Gero-Punk Tribute: Carl’s Legacy

 Sydney Melnick's profile photo

 By guest Gero-Punk

Sydney Melnick

Here goes my first attempt at blogging:

I’m Sydney, a student at Marylhurst University very close to graduating. Finally feeling like I’m just about there has elicited some reflection on what I’m doing with my life. I was recently asked in a class as a discussion question what the point of life is. While I’d been asked this many times in various contexts, I’ve always dismissed it as such an unanswerable question that it was actually comical. 

Then I figured it out for me. It registered. It’s all about what you leave behind. Of course my answer could change. I’m not going to pretend that I have any more experience with aging than I do, but I’ve got a good 26-year start. And I’ve recently had an experience with legacy that’s worth sharing.

I play pool. Lots of pool. I mean I go to the pool hall at 7am. Then sometimes I go back to the pool hall later in the afternoon. The game grew on me. I took serious interest around the time I was 19 years old, when I decided to purchase my own cue. I was intrigued by the strategy, focus and technique required. Most importantly I felt relief from the constant buzzing in my head about school, work, family, deadlines and more.

In the beginning it was strictly about making personal progress as a pool player. I hadn’t experienced the community…yet. Then one summer on a whim I moved to Austin, Texas. I’m a member of a support group and I wanted to attend a meeting. I brought my cue into the meeting, worried it would get stolen from the parking lot. Unless they play pool, most people don’t recognize a cue case. However, someone from the meeting noticed and after chatting for a while he invited me to be on his team. A couple of weeks later I really started to feel a part of the team, a part of a community and even more rooted in Austin itself.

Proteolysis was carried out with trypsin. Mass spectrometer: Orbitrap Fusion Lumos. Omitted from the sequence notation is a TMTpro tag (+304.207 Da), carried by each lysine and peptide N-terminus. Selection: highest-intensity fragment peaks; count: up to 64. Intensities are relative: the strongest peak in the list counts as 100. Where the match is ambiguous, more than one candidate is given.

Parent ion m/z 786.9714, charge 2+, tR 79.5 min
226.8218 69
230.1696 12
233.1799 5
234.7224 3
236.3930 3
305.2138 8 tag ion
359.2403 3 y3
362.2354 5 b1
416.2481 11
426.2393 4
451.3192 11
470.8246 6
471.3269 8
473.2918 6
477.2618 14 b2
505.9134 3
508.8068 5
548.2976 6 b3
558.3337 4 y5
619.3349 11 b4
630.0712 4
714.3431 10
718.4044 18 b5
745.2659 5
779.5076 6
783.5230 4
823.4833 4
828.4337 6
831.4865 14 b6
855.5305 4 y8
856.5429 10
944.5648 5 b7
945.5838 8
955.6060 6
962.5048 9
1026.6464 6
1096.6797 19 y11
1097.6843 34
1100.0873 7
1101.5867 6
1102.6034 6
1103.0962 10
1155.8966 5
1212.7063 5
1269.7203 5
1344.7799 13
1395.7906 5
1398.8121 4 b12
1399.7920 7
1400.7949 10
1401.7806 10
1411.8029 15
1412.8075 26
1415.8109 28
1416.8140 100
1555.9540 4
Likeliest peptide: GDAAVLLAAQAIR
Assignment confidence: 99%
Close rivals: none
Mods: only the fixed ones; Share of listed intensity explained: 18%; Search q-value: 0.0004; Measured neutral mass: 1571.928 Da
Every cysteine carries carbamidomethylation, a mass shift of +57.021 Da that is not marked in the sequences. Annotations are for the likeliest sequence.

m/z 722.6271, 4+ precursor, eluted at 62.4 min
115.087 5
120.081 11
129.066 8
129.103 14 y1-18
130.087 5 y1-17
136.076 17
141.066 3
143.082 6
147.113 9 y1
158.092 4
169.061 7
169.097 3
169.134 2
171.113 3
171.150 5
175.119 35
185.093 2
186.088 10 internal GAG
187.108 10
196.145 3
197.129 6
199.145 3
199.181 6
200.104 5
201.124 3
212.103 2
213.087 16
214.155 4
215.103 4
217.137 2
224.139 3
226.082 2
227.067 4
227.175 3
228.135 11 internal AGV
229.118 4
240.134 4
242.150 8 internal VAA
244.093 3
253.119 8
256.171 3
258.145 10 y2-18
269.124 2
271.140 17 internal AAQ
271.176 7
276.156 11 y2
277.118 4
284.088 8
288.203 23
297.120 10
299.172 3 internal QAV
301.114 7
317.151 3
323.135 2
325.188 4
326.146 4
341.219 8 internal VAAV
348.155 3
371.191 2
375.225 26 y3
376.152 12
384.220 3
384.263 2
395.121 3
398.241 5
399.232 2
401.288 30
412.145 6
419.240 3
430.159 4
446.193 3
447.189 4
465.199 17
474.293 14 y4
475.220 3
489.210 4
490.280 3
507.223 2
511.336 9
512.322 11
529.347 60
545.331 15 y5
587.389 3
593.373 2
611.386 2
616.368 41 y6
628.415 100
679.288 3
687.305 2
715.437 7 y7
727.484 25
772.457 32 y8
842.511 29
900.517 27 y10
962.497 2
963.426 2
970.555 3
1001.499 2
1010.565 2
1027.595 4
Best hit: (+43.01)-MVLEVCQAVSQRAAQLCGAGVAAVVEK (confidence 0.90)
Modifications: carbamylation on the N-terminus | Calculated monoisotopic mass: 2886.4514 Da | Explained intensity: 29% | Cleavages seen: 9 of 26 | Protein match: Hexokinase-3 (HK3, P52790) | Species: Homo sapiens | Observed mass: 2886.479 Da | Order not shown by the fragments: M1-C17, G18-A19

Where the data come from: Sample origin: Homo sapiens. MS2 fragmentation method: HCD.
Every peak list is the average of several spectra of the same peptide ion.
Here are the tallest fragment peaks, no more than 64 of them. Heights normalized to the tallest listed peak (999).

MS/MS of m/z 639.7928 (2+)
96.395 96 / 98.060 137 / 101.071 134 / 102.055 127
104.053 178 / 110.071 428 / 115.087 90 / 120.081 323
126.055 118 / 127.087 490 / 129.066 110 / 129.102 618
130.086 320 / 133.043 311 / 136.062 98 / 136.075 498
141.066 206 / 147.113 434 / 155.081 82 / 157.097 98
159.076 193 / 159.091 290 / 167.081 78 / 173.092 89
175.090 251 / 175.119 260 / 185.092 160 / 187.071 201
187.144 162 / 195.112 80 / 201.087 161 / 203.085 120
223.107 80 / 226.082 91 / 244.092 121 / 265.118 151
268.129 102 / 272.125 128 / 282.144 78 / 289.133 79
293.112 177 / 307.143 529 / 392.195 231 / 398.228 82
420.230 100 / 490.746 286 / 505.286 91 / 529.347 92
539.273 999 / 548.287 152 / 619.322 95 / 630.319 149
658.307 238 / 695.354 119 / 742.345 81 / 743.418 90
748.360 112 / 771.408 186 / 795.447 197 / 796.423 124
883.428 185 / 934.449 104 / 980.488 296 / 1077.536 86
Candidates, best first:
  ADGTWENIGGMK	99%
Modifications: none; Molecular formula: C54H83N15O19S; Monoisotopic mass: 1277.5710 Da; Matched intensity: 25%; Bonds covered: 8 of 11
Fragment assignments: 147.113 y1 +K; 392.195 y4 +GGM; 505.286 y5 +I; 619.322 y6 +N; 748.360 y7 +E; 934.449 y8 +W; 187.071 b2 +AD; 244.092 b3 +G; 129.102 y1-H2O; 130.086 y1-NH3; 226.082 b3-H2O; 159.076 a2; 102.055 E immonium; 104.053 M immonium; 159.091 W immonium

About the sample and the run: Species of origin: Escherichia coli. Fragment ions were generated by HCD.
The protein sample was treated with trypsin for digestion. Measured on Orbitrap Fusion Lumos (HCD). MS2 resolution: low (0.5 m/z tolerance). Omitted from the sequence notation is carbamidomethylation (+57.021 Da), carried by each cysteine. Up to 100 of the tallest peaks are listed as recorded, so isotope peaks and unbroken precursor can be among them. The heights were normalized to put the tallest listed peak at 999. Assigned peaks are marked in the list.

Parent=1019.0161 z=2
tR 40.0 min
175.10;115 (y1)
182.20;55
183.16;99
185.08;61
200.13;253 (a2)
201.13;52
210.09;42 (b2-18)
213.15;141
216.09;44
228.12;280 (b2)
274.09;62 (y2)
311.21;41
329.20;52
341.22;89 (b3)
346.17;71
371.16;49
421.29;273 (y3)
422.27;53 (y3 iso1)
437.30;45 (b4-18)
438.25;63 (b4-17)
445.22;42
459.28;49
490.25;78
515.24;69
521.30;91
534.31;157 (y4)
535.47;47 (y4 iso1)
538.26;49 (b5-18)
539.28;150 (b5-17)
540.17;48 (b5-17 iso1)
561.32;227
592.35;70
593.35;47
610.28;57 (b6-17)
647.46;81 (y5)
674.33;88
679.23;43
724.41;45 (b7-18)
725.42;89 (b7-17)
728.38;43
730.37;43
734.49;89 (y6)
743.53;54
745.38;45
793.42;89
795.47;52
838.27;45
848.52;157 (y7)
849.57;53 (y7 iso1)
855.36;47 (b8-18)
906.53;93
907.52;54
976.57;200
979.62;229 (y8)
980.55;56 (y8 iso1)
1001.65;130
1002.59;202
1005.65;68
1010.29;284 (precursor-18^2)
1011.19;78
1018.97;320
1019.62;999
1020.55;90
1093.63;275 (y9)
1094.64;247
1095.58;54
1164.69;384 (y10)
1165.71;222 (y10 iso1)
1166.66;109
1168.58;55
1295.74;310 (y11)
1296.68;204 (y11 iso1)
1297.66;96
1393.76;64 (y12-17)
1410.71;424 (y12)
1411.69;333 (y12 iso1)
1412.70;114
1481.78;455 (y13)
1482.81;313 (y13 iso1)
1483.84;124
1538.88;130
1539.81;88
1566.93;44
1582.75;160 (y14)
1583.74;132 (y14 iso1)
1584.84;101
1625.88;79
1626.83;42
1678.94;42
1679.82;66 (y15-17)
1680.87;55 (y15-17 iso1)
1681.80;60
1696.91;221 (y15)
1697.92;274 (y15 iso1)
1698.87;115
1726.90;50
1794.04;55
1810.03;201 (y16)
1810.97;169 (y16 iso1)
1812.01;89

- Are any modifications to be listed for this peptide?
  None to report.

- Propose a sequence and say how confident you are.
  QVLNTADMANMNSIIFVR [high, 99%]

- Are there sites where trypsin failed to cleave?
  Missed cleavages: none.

Although I’ve returned to Portland, I’ve kept up on my game. After playing on a couple teams here I’ve settled into a small straight pool league, about 25-30 people. Straight pool is not as well known as most other games. In other words I play with people I endearingly call the “pool nerds.” After being in such a small league for an extended amount of time I started to really know everyone. It should be noted that I am by far the worst player in the league but I’ve also been playing for fewer decades than a lot of my teammates.

Besides destroying me in pool, these guys take care of me. Last session, they anonymously donated $20 towards my dues. They make sure I’ve eaten and am sufficiently caffeinated. They give me rides when I am running late. I’m not even kidding when I say that this one guy gave me a spare jacket when it started raining. They’re just about literally giving me the shirt off their backs.

Recently we lost a member of the league and we are all deeply saddened.

A few weeks ago my pool cue was stolen. I was careless and forgot to lock it in the cue locker like I usually do. I even had a dream that night that I had forgotten to lock up my cue and by the time I went back to the pool hall it was gone. It was a financial loss (pool cues are expensive) but, more importantly, I was surprisingly emotionally attached to it. My cue had been with me through a lot.